My challenge this year was to discover the city of London from the perspective of a tourist, but try to pay attention to the habits of Londoners. I wanted to answer the questions: "What does a person living in London do? Do they visit the well-known attractions of London in their free time or do they prefer other activities? What type of cuisine do they enjoy? And what type of lifestyle do they live?".
I started my adventure by visiting some of the biggest and most well-known attractions: the Natural History Museum, the British Museum and the Victoria and Albert Museum. Throughout my visit I noticed quite a lot of tourists like me (that was to be expected), but I've also noticed a lot of Londoners who were visiting – mostly families with younger children. The children seemed fascinated by the explanations offered by their parents about the expositions – and seniors.
I decided to go next to Tate Modern. I could mostly notice adults here and tourists going to the top floor of the building to admire the view. I then moved on to important historical places for the country. I visited Tower Hill, Tower Bridge, the Monument, Westminster Abbey and Hampton Court. The places were very well-organised and friendly with all visitors. They had audioguides in a lot of languages, maps, and guides in most rooms if you wanted to learn more details about the place. The first four attractions were quite crowded as they are more central, but Hampton Court seemed to be mostly visited by locals. I managed to go on a day when there was also a Food Festival in the Palace's gardens. The weather was perfect for a day outside and there was live music. Everyone seemed to be in very good spirits. The next category of places I've been to include parks and walks.
The British weather is not always good for a lovely walk around London, but I noticed that makes people appreciate a sunny day much more so it's common to see Londoners outside when the sun shines. One of the first walks I would recommend is going from King's Cross to Camden Market and Primrose Hill. The path is along a canal, with lovely and picturesque scenery, usually very quiet. In Camden Market, there are a lot of shops with street food. Although it gets very busy around lunchtime, try some food from here! Another walk that I personally enjoyed a lot was exploring Kew Botanical Gardens. It has one of the most beautiful collections of plants I've ever seen and the entire area is very well-maintained. You can come here during the day and have a picnic outside, learn about exotic species of plants or walk around and take pictures. They also have events at night! This summer it was the Chihuly Nights event where you could admire glass artwork as the sun sets while listening to calming music. And I've got to say... it was stunning! Probably one of the most beautiful experiences I had in London! Other interesting activities outside that I would recommend are taking a Ferry boat ride, going to Brick Lane to see street art, exploring Covent Garden, walking to the famous Baker Street and, of course, going on a walk along Thames.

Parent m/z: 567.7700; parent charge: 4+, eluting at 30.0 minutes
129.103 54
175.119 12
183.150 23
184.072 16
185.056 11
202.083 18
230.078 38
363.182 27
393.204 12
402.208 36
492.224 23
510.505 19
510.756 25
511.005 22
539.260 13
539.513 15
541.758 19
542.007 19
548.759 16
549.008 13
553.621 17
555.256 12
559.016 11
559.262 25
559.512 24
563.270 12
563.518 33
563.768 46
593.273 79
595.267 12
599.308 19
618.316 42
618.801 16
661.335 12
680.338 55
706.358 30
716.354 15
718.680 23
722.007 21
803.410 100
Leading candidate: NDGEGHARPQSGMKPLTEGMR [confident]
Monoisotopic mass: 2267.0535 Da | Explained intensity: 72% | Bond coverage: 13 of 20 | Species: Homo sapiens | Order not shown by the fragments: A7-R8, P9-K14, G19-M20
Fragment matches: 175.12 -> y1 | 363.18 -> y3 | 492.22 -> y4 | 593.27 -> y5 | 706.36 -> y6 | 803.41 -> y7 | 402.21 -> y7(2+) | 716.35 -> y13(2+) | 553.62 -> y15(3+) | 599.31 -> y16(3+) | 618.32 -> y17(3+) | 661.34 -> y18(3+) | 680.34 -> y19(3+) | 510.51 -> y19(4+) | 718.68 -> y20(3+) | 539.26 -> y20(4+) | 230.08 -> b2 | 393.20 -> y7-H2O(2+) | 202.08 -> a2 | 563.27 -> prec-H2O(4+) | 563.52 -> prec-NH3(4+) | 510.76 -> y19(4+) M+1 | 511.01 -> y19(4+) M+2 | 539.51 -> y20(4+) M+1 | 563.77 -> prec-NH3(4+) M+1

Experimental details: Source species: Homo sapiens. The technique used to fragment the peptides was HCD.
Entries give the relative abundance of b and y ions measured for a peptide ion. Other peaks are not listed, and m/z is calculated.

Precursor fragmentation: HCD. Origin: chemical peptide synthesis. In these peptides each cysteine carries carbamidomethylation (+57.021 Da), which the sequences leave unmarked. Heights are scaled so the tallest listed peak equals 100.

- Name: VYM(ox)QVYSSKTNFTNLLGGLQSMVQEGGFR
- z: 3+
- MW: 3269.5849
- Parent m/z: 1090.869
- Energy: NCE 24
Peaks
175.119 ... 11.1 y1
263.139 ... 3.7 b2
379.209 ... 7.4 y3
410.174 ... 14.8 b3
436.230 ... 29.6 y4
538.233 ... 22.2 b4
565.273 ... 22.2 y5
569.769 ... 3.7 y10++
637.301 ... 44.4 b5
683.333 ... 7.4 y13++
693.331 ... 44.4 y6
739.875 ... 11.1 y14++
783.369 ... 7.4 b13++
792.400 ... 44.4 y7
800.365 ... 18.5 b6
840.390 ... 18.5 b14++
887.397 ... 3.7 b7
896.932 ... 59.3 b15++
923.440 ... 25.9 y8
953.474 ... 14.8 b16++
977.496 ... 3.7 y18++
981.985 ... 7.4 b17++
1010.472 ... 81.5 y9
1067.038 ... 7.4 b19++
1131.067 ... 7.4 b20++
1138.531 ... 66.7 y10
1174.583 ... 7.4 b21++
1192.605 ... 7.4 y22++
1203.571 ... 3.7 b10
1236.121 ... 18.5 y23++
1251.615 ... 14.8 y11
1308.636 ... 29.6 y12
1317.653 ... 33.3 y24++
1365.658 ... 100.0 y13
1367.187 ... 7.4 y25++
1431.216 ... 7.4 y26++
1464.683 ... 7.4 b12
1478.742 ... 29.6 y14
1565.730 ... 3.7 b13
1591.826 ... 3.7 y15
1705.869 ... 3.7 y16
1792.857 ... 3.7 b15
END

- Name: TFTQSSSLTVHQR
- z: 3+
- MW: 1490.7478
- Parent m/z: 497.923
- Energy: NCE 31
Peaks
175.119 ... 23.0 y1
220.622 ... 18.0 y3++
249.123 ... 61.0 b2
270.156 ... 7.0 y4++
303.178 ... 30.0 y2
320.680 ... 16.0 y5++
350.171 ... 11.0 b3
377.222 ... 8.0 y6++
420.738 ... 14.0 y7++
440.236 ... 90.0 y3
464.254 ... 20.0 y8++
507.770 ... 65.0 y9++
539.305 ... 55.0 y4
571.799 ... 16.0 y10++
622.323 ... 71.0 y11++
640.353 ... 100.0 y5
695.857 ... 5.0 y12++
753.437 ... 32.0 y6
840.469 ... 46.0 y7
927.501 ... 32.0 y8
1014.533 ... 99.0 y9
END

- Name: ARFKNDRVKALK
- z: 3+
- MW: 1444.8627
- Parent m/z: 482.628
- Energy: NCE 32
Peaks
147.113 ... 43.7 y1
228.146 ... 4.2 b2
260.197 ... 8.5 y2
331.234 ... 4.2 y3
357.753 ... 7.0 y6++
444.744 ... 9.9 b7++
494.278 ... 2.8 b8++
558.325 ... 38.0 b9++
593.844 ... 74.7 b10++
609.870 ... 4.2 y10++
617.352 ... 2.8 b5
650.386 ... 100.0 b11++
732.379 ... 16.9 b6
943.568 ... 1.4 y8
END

It is time to see what cuisine the Londoners prefer! London is a city with a lot of cultural and ethnical diversity so the food is just as diverse. Chinese, Vietnamese, Japanese, Mexican food are only a few of the go-to types of food for Londoners. Thus, I had the chance to explore a lot of new cuisines from around the world, all from a single city. However, eating out is more expensive than cooking at home so most people don't go to a restaurant for every meal. I noticed that Londoners pay attention to what they're eating in an attempt to adopt a healthier lifestyle. Thus, meals such as salads, dishes with a lot of vegetables and fruits seem to be preferred as daily food. Saving time appears to be another aspect that's important to locals. Hence, ordering food from restaurants and supermarkets is fairly popular.
In conclusion, London is a vibrant city where you can find something new and exciting to do as a tourist, but also as a local. It's a place where the history of the old places lives along with the skyscrapers and the modern habits of Londoners.